Friday blog days will be silly or stream of consciousness or who knows what will strike my fancy. The idea comes from the years I taught elementary school physical education classes. Great job compared to my years of teaching reading and language arts with all those papers to grade. LOL
I wore shorts to school and lesson plans were easy because every Friday’s plan read Free Day. The other P.E. teacher and I put out assorted equipment and allowed the kids to have supervised free time during class. Things may have changed as far as teaching P.E. goes, who knows? But Friday’s on the blog will be free, crazy, and definitely fun.
Today’s topic is purple cows. I’m also testing a principal I learned from Kristin Lamb’s WANA class on social media–a snappy subject line. Did it grab your attention???
Why a purple cow blog? Because I’ve always been intrigued by the work of Gelett Burgess and especially his poem about the purple cow.
Burgess, a fascinating Bohemian, wrote other whimsical, nonsense poetry, but THE PURPLE COW is by far the most famous. I know I’ve quoted it a gazillion times. Though, like most people, I leave off the second line of the title: Reflections on a Mythic Beast Who’s Quite Remarkable, at Least. Pity too because that’s where the essence lies. Here’s the original the poem as published in 1895.
Purple cow is a metaphor for something that is out of the ordinary, something remarkable. Maybe Bugress didn’t personally want to be considered different. In reality he was. Some say his works inspired Dr. Seuss. The Gelett Burgess Center for creative expression, organized to honor his creativity, gives The Gelett Burgess Children’s Book Awards yearly. It’s not the Caldecott, but still a prestigious honor for a children’s book.
Too many people do not want to take chances and be that Purple Cow, to stand out from the rest. To conform is to be comfortable, and many of us like to feel comfortable. But, is comfortable the place to be if you are a writer?
I say no. Not with the publishing paradigm shift which allows anyone and everyone to become a published writer.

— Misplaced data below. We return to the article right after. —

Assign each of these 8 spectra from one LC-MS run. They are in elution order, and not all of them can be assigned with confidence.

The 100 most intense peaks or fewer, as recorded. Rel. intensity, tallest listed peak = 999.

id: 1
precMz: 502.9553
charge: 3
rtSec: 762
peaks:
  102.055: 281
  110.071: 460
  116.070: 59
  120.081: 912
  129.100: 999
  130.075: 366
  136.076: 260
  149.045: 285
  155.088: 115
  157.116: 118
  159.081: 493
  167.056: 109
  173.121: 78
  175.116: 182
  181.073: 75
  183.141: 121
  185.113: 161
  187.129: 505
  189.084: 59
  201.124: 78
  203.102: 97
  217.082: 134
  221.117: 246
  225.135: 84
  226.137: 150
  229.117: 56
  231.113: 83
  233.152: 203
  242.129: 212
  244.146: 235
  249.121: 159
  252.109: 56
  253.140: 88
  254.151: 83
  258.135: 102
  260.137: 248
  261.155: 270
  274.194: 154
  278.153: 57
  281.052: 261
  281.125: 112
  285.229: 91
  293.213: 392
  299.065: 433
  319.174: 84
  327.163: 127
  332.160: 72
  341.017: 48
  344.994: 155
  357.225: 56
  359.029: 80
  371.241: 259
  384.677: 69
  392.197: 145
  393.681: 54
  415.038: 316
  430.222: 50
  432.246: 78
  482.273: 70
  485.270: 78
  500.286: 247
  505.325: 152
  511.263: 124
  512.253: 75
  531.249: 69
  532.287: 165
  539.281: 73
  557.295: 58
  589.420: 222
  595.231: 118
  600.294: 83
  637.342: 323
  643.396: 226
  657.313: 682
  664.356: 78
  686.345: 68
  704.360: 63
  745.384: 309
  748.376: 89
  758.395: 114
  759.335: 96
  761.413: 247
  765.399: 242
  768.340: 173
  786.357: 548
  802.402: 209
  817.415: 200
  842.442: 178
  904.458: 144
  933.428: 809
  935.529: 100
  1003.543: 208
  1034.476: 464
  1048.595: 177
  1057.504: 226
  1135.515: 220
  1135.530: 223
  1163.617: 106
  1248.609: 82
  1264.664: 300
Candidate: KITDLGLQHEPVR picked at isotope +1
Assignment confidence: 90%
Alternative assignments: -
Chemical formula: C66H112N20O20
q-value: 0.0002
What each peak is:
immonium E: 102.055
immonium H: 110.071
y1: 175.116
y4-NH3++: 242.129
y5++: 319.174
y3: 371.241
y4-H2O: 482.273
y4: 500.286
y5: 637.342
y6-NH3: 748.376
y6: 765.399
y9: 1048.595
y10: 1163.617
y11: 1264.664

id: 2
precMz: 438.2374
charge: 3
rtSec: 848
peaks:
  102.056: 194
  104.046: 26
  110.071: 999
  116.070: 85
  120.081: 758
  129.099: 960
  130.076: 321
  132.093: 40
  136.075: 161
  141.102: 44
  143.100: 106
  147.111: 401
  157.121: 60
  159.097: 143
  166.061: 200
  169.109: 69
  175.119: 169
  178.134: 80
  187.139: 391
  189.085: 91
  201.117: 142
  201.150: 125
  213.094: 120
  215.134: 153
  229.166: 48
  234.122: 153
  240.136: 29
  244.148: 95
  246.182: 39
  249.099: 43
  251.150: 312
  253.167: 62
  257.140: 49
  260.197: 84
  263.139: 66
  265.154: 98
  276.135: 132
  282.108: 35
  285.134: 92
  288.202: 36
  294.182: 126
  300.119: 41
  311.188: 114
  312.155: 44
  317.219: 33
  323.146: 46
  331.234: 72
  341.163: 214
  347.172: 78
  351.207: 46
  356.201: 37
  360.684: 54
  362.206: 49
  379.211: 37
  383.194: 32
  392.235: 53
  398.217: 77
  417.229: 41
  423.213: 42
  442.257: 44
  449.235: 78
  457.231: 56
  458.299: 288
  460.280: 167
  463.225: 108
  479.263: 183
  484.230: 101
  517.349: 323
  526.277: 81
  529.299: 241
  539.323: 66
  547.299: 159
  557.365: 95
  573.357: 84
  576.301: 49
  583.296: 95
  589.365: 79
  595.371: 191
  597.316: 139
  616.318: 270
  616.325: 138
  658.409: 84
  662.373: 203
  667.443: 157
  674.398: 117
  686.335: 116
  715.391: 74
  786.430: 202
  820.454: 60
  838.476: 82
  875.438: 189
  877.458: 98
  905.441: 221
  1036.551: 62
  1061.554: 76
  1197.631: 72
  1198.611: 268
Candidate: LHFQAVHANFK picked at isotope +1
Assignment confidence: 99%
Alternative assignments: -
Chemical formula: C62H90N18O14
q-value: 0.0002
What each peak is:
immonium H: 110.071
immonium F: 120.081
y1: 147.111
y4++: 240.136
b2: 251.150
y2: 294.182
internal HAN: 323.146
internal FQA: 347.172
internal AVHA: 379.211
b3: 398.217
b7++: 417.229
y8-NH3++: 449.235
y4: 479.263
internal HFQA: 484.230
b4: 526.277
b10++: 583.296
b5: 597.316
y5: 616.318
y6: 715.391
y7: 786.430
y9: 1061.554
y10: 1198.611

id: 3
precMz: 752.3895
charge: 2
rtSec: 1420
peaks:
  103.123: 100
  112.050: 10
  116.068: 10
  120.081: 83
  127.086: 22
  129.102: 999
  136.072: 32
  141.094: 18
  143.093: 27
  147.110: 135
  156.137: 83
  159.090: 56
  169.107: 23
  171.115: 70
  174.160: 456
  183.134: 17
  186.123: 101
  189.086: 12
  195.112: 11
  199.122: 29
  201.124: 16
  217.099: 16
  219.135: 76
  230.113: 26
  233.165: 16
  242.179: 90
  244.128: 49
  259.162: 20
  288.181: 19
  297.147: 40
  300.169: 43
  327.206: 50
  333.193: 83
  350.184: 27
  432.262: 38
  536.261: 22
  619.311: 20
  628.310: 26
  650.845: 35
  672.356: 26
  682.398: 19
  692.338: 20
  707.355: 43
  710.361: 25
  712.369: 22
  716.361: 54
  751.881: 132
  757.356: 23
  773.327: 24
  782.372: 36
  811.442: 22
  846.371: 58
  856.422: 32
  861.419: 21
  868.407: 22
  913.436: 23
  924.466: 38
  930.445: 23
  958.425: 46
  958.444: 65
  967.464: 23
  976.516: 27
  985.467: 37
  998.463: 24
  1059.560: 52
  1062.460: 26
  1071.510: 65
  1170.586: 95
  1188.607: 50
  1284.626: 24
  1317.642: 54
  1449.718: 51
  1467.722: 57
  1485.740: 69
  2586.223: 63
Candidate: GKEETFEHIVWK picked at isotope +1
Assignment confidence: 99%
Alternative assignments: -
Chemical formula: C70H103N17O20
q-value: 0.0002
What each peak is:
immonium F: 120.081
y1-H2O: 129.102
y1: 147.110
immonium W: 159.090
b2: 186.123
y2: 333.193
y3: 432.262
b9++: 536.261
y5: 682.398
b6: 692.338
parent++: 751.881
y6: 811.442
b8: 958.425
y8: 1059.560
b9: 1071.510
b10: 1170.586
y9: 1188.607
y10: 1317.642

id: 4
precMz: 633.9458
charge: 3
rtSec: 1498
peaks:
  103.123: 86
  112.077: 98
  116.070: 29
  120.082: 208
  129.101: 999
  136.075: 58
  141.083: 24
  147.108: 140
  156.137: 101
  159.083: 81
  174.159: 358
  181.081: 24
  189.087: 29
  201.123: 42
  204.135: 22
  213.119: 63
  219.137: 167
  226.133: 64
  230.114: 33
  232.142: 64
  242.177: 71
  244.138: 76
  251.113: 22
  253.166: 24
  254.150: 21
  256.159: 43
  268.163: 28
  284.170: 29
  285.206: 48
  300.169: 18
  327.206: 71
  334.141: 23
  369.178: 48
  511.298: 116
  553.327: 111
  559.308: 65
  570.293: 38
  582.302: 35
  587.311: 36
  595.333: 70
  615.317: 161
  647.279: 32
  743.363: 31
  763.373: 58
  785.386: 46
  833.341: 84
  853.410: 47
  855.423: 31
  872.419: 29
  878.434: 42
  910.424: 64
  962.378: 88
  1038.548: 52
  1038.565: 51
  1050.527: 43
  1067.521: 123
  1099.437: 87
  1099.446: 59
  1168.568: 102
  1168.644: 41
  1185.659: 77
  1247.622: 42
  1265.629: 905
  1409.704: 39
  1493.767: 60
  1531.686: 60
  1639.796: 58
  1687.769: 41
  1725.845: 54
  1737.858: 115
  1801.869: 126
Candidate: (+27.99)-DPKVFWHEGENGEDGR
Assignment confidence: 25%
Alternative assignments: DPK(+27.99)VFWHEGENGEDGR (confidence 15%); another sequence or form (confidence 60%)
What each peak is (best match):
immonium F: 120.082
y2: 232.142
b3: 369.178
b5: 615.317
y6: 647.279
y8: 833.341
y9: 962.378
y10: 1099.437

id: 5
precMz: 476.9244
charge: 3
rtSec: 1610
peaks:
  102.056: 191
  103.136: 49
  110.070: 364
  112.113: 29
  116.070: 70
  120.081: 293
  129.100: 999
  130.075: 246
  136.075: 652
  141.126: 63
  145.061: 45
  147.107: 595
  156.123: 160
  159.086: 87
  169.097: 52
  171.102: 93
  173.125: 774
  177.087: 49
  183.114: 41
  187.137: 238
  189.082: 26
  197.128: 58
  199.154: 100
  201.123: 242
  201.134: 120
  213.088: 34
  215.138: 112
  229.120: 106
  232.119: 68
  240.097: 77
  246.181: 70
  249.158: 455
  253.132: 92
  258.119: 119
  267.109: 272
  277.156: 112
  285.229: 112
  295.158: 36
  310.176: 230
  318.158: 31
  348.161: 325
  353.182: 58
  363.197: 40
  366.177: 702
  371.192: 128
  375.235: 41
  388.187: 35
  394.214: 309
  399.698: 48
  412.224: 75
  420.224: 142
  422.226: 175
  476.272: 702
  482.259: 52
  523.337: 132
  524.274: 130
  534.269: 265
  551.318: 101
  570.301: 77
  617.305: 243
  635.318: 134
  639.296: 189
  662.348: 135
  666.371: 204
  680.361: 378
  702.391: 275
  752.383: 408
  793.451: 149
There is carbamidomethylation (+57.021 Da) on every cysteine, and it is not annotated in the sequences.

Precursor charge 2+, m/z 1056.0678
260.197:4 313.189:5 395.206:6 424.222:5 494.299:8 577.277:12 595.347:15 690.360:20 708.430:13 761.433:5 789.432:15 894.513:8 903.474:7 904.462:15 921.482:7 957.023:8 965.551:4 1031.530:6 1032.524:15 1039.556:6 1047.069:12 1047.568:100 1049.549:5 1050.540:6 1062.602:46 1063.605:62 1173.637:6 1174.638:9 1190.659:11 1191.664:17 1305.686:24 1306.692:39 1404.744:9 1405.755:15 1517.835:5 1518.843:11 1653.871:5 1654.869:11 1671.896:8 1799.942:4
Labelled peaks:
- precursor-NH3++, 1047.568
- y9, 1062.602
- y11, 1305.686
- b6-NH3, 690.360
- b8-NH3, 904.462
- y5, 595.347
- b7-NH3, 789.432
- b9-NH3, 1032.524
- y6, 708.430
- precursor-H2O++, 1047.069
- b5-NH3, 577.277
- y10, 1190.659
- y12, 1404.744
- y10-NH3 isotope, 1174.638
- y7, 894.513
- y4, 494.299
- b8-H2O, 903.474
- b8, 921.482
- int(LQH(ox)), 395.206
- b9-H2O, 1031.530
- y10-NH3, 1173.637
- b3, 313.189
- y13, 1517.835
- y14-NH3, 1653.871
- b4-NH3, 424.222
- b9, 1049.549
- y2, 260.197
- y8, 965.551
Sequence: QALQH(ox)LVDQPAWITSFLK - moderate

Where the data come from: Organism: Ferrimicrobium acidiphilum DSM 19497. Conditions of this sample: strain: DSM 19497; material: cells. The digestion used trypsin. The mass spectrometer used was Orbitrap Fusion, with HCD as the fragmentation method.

We have to be Purple cows. Different. Willing to stand out from the rest.Our stories need to be remarkable. Exceptional. After all, does the world need another ordinary writer, another ordinary story? I don’t think so.
Purple cow writers must be different at the same time consummate professionals. With the new reader-driven paradigm in publishing, we struggle to be noticed, to stand out in the pack. Often, we’re not traditionally published because our stories don’t fit the Big Six genre boxes. Agents scratch their heads trying to pigeonhole our work. Which makes us half purple. To be a realio, trulio Purple Cow writer, we have to
- create rich, absorbing stories with emotional impact to grab the reader
- know craft rules then break the ones that benefit our story
- never stop learning
- view every writing project as a stepping stone to something better
- be devoted to KL’s social media theory for getting our name and our work noticed
What about you? Are you a PURPLE COW? Do you dare to step out of your comfort?
I’d totally forgotten the Purple Cow poem until I read your blog. I think I’ve been a purple cow most of my life. Sometimes it wasn’t always comfortable, but I preferred it to being one of the sheep in a big herd.
Me, too. Purple cows unite!
LOVED this post & the purple cow metaphor! I’ve been a purple cow my entire life, and not just in my writing. It’s ironic we spend the majority of our lives trying to fit in and be like everyone else, only to discover the things that make us truly beautiful are our differences.
Spot on, Elaine. It’s hard for introverts to overcome their mousey tendencies. Thanks for sitting a spell with me. Come again.
Great blog! The 1895 art is extraordinary, and I can see how Burgess may have been the inspiration for Dr. Seuss. I also love Seth Godin’s book, “Purple Cow,” which is about transforming (upgrading) yourself, your work or your business by being remarkable. Writers who self-publish or go Indie have to be even more so…honing their craft, grammar, vocabulary, marketing and strategy to a fine caliber that stands out from the pack. Thanks for bringing this subject to our attention.
Yep…indie publishing definitely requires being better than all the others. You have to start with a great story and make sure the execution is flawless and purple cow unique. Thanks, for stopping by Jodi.